Toughness is in the soul and spirit, not in muscles. — Alex Karras
Jama Ecuador – Taking a timeout from the earthquake-recovery zone. I watched my friends harvest a shrimp pond about a kilometer from town. It seemed surreal to be surrounded by stunning landscapes under the influence of a pristine sunny morning while the nearby town provided little aesthetic beauty.
After harvest, my friends and I enjoyed a hearty brunch, said our “Goodbyes,” and I stopped to check the progress on the ‘kit’ house.
We went up the ladder and into the house. My creative mind was in overdrive!
The next day my friend Nieve and I returned to see the finished house.
Nieve paused before leaving and gazed from the balcony…
What I’ve learned: The recipients applied for help through a christian organization which I have yet to locate. One person said, “The Sisters.” Another said “The Catholic Church.” The people in the Catholic Relief Fund office said that they provide help, but someone else deserved credit for this project.
The kits are made in Guayaquil and are shipped to various people who formally applied. One requirement is that they have to own the lot/land where the house is built. About two months after putting their name on the list, this family received the house. The entire house cost them nothing, including a maestro who knew where every block of wood and every nail should be placed.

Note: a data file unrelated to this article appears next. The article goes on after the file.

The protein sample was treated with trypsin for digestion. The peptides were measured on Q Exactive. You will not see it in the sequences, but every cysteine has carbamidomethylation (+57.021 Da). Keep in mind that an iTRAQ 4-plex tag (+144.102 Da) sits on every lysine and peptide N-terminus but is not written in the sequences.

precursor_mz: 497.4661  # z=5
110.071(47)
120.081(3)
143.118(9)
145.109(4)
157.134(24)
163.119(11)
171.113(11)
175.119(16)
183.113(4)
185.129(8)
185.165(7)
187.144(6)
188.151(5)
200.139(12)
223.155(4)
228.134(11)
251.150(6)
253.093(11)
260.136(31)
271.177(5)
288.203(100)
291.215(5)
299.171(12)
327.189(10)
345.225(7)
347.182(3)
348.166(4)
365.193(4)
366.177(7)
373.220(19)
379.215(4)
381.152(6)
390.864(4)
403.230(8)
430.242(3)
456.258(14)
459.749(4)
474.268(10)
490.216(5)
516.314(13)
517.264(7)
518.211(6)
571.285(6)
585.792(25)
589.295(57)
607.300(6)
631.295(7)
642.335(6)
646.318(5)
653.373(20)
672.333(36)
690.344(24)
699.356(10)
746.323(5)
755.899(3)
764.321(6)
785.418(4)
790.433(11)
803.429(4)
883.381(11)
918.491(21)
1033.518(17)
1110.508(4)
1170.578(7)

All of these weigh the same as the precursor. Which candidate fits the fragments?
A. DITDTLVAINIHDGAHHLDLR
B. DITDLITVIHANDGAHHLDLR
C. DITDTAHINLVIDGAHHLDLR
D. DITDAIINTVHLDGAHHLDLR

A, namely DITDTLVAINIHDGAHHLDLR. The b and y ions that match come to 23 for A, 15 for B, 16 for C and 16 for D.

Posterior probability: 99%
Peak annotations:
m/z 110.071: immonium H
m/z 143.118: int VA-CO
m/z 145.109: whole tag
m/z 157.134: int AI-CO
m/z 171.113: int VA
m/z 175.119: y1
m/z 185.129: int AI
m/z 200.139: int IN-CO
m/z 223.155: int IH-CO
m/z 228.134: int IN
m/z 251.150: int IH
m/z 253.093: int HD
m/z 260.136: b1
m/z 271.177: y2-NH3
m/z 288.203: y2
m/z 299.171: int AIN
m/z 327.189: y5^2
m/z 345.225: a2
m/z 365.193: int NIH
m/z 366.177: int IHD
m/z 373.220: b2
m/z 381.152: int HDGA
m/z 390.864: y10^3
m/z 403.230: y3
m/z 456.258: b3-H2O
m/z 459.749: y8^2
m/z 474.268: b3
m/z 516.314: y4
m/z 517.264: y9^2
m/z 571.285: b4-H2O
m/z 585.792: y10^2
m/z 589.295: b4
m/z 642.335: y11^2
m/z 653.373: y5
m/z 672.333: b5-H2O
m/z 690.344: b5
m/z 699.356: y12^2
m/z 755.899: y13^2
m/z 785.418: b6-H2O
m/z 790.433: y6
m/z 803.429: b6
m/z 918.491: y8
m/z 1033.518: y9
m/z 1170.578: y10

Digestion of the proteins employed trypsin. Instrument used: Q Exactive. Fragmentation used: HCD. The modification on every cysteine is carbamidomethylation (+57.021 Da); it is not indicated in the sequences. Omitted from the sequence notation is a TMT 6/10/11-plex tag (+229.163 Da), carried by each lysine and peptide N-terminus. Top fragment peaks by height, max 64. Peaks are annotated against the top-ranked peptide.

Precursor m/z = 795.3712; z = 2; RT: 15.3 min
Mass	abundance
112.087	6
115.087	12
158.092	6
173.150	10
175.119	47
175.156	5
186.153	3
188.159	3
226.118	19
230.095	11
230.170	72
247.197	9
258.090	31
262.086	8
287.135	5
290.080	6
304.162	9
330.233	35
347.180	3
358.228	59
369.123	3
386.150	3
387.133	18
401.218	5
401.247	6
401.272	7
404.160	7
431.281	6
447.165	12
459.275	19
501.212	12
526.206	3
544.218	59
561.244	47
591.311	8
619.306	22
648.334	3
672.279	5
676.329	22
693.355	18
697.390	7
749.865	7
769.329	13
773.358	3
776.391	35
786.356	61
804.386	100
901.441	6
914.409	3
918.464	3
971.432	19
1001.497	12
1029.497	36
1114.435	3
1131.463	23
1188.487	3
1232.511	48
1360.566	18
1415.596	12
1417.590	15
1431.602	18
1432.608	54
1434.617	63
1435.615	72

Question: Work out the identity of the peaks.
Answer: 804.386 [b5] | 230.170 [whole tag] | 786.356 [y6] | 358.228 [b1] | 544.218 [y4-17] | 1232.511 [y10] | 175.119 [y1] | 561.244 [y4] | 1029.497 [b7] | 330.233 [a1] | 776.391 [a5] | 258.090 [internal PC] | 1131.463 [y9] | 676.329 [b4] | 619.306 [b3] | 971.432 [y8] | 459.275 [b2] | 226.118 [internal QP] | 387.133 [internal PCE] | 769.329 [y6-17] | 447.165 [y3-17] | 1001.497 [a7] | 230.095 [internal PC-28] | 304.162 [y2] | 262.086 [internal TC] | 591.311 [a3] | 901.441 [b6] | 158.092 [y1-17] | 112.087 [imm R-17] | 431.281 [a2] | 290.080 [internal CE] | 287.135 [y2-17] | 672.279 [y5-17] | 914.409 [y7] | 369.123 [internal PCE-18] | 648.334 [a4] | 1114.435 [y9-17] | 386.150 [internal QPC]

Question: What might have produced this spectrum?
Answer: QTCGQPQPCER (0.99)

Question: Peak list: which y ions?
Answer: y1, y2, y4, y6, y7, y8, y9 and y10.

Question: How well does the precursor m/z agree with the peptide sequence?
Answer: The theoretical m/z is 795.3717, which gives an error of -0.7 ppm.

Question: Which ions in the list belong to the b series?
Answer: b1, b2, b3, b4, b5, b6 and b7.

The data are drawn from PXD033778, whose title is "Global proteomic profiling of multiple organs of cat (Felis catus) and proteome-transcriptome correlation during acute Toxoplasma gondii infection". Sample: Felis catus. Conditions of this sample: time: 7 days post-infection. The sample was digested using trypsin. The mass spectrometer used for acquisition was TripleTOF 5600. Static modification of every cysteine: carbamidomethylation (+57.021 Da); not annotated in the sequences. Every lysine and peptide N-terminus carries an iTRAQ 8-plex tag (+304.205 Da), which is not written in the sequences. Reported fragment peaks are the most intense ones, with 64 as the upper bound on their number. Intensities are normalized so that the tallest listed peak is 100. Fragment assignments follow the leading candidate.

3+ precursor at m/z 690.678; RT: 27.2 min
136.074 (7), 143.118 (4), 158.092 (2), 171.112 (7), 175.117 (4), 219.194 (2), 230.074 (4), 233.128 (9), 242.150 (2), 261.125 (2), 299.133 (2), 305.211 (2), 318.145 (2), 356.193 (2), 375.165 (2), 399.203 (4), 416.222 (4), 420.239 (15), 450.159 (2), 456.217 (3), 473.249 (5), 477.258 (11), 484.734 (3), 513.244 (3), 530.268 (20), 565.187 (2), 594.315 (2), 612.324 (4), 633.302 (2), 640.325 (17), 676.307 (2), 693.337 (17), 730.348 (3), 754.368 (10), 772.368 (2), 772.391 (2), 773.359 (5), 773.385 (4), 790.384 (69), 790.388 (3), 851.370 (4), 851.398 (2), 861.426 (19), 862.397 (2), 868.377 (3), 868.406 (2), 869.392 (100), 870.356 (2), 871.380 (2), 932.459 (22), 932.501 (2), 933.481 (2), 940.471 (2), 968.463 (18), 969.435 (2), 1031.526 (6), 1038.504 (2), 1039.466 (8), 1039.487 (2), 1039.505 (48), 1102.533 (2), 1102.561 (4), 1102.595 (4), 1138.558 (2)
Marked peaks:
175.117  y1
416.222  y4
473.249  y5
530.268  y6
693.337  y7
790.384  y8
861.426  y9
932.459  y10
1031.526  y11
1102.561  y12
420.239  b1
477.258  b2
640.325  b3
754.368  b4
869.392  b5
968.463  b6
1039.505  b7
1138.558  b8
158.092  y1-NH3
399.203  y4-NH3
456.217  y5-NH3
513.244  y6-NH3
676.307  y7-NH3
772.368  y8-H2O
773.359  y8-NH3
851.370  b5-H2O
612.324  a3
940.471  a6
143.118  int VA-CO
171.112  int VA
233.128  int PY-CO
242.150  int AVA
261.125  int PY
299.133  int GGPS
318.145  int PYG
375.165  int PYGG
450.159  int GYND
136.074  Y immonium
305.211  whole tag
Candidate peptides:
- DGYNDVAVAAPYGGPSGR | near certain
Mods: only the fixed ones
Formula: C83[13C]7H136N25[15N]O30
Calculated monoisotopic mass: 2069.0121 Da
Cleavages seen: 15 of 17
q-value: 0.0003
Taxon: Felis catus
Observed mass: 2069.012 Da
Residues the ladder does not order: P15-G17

“The handrail?” I asked.
It came with the house.
It was provided….
Yes the nails – even the steps came with the house.
All they had to pay for was the transport from the lot to their building site. Fifteen dollars. The basic house does not include plumbing or electricity, but it certainly trumps living in a tent! Little by little the new owners can make improvements – a sink at ground level, an indoor bathroom, a kitchen.
Nieve and I visited on a sunny afternoon, and the house was cool. A concrete home is stifling under the same condistions. My creative mind was bouncing with ideas.
Many people use split bamboo as a base to apply the cement finishing ‘skin’ to the walls… The concrete-finished wall could be painted, the handrail another color, the windows another, the steps… window boxes, hammocks beneath…. My mind’s eye designed a little ‘circle’ community of those houses with an oasis of flowers in the middle, sitting areas and shade trees.
After all they’ve endured, the earthquake veterans are all worthy of aesthetic comforts. It is my wish that little by little they’ll get there.
The next post will introduce you to some of those veterans.